I was a prosecutor in Westchester County, NY, for more than 25 years. For almost all that time, I specialized in investigating and prosecuting white collar crime: embezzlements, swindles, investment fraud, corruption, forgery, etc. Restitution was a constant theme. I always wanted to get the stolen funds returned to the victim. The difference between a prison sentence or probation often hung in the balance. It did not take me long, however, to recognize the unintended and unnamed victims of the defendant’s crime. It was his (at least 99% of the time his rather than her) family.
Oddly, enough it was the defense attorneys who represented those I convicted who introduced me to these people. During the course of plea negotiations or sentencing argument in court, defense counsel often commented on how incarceration would harm the defendant’s family. I never doubted that was true, but always objected that it was relevant to the sentencing. After all, I argued, the defendant was not really concerned about his family when he committed his crimes, why was he suddenly and conveniently concerned about them when it might keep him out of prison? It was disingenuous to use sympathy for his family as a barrier to a justified incarceration.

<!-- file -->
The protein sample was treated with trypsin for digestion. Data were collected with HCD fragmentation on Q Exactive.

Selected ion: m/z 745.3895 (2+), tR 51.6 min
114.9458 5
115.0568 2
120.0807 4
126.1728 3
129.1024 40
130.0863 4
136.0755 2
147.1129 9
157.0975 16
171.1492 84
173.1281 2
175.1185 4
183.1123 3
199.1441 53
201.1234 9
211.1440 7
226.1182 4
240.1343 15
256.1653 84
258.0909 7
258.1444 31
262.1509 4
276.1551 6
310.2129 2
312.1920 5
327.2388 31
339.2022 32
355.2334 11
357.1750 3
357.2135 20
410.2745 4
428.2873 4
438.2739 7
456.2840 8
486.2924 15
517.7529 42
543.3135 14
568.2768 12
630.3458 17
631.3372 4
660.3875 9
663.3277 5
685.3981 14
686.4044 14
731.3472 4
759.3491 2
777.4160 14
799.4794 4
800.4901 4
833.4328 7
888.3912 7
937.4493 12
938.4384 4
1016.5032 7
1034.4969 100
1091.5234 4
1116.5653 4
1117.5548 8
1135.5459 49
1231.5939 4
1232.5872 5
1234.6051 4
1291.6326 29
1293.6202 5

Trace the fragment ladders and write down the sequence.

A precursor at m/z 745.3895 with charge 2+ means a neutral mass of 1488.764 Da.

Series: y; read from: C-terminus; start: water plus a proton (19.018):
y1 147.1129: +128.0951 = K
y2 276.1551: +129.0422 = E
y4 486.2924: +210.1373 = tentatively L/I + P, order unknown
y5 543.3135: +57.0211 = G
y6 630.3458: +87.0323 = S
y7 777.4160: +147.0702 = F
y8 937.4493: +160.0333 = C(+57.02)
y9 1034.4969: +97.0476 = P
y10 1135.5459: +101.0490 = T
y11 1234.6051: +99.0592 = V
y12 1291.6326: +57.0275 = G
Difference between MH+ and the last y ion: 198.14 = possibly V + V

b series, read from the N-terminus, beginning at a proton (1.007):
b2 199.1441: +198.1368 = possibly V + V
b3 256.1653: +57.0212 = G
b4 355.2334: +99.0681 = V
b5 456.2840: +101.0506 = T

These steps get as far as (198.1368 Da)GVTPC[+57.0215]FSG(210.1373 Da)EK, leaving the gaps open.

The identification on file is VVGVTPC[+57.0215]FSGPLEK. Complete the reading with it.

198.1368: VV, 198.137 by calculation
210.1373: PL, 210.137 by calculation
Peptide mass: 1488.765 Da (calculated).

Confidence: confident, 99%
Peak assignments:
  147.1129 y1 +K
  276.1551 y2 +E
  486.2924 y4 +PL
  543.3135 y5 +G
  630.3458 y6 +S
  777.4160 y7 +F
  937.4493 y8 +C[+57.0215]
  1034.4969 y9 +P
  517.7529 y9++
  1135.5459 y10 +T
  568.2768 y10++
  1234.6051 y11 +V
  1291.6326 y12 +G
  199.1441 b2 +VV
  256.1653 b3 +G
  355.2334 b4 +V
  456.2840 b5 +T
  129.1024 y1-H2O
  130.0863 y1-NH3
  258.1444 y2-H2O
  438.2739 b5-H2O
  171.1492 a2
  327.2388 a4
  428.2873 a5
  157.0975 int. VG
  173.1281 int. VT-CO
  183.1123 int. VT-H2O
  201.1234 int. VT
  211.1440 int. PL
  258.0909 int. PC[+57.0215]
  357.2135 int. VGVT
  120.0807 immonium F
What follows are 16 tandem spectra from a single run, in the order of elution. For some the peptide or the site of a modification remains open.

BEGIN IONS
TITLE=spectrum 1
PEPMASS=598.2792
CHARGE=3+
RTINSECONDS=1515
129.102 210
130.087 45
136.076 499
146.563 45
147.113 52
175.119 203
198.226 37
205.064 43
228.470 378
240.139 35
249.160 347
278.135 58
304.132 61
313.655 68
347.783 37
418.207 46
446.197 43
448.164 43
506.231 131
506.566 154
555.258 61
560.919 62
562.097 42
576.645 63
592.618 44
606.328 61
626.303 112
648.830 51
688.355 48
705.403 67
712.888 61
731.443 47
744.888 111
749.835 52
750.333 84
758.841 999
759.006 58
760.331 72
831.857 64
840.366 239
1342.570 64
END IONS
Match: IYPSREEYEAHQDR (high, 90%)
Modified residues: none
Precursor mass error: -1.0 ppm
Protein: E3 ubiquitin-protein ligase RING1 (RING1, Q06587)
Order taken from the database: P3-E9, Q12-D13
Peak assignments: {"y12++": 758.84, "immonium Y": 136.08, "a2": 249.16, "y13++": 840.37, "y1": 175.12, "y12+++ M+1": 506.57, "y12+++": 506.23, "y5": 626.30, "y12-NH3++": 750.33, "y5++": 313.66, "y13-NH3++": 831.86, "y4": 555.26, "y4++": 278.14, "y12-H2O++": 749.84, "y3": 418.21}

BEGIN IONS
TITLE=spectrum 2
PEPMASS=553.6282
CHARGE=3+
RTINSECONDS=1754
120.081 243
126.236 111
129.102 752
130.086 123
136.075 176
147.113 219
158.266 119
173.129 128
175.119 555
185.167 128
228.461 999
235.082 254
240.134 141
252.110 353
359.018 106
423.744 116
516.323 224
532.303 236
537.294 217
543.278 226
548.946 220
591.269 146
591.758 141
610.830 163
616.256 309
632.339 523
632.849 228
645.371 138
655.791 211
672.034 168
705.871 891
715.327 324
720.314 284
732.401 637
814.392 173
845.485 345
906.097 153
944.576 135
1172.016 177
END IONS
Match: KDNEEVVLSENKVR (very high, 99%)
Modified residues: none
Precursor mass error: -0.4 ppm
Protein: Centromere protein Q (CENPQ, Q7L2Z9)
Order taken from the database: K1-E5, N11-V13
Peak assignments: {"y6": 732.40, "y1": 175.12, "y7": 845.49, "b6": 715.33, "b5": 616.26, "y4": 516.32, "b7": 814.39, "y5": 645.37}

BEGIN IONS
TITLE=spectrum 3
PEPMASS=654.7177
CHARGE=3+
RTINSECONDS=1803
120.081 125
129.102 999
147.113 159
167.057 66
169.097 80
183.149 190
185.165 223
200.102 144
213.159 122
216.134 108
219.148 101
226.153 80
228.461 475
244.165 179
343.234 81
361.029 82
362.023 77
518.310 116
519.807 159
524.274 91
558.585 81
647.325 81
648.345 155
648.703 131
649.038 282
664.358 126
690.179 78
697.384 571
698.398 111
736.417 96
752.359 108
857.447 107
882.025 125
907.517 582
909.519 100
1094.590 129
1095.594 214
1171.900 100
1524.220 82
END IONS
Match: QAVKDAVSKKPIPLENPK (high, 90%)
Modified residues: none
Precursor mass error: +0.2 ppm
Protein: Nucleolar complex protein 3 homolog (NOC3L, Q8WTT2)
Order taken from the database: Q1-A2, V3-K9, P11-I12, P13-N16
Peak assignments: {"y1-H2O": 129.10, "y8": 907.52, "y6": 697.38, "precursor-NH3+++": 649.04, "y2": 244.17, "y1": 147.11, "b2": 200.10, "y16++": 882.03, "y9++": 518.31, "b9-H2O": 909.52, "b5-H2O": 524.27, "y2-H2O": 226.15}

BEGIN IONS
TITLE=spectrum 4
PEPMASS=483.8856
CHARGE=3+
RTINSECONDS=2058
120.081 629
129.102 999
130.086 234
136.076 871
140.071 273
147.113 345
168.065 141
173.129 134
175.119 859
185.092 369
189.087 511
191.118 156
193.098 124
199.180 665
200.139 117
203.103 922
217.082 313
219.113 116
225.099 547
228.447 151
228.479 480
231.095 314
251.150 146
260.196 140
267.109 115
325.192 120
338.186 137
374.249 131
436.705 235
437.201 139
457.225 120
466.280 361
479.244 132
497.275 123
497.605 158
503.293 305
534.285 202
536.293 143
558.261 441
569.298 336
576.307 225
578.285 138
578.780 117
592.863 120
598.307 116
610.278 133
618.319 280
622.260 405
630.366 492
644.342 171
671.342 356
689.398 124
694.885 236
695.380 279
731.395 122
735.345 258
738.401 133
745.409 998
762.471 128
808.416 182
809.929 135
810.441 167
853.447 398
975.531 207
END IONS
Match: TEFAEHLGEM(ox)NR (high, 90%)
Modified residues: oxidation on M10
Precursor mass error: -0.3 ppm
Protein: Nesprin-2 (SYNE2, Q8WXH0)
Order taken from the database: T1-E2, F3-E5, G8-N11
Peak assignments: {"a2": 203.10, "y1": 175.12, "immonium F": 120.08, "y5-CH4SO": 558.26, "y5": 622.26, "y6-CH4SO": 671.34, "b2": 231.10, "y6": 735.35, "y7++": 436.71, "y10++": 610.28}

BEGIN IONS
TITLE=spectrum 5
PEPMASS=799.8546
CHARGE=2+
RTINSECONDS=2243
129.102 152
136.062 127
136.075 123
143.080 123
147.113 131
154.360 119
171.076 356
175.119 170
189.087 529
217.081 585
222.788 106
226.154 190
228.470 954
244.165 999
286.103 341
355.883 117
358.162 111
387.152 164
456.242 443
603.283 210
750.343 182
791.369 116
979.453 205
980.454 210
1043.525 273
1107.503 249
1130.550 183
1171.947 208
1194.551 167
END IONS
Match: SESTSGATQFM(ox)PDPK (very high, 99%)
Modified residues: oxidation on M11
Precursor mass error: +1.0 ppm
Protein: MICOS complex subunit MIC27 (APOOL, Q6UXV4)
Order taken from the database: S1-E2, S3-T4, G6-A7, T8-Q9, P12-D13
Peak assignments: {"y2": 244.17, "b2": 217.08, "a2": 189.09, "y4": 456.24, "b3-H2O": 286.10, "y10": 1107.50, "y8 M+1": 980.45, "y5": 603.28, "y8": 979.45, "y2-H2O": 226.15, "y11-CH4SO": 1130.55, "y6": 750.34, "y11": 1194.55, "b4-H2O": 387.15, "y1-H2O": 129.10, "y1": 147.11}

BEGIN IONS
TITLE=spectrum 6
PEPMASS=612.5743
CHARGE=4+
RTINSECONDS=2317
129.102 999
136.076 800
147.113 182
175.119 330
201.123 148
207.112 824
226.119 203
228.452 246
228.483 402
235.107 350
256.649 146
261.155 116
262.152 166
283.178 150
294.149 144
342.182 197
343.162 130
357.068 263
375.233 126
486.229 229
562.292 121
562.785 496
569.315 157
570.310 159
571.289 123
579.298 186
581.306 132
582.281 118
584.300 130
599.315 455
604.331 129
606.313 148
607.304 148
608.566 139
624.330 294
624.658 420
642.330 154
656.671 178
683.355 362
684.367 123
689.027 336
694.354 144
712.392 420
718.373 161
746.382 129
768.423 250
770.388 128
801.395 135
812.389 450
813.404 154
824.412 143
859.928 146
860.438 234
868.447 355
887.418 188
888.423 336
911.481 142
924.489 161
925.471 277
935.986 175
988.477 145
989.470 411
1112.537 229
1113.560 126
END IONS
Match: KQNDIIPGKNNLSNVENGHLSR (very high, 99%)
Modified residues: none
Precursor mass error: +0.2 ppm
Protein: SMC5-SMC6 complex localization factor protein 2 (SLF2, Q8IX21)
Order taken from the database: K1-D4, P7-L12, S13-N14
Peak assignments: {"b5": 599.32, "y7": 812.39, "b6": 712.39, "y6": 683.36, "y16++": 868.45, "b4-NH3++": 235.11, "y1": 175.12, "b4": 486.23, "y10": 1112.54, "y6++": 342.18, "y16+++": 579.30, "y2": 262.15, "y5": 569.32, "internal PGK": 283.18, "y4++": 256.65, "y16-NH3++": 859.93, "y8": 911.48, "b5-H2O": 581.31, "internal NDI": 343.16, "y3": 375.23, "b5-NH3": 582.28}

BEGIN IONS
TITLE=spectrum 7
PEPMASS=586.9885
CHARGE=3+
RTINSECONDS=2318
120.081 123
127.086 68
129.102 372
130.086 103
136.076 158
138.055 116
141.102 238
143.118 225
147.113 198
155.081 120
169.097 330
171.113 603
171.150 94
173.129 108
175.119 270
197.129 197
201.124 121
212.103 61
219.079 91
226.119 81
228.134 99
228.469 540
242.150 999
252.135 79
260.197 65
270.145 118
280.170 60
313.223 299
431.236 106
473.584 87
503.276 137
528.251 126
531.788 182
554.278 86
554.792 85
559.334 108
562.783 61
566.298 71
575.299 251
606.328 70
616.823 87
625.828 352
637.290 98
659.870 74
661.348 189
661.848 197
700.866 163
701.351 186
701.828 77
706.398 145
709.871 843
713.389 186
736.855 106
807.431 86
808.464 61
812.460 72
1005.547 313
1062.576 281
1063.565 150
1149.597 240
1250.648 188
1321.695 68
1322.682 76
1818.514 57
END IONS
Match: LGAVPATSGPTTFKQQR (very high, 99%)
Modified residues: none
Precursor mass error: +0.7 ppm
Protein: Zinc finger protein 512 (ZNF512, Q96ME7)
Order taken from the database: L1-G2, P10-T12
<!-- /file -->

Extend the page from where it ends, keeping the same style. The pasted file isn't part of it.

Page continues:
Of course, and particularly in the state system (as opposed to the federal), not all those convicted of white collar crimes go to prison. But even during a term of probation, the white collar probationer will most likely be paying restitution to his victims, which means that some of whatever he is then earning legitimately is diverted from his family to his victims. He continues to hurt his family even as he hopefully rehabilitates into socially acceptable behavior.
That was where my job ended. After all, I was a prosecutor and not a social worker. Although it was very rare, I did have continuing contact with some defendants. Indeed, some even thanked me for convicting them, since it was the forceful redirection they needed to reform. But over time, the plight of the victimized family remained with me just as did the more recognized status of the crime victim. Moreover, the state had Victim Services offices that could assist crime victims recover from the harm done to them; the family did not.
Our criminal justice system will never be perfect. But how hard could it be to allow the family that has lost husband, father, income and perhaps home as well to have a place to go to register their need for assistance and receive guidance? Society should care for all the victims of a crime.
Oddly enough, Jeff Grant and I were law school classmates.
George Bresnan, Advocate, Ex-Pats
Jim Gabal, Development
Babz Rawls Ivy, Media Contact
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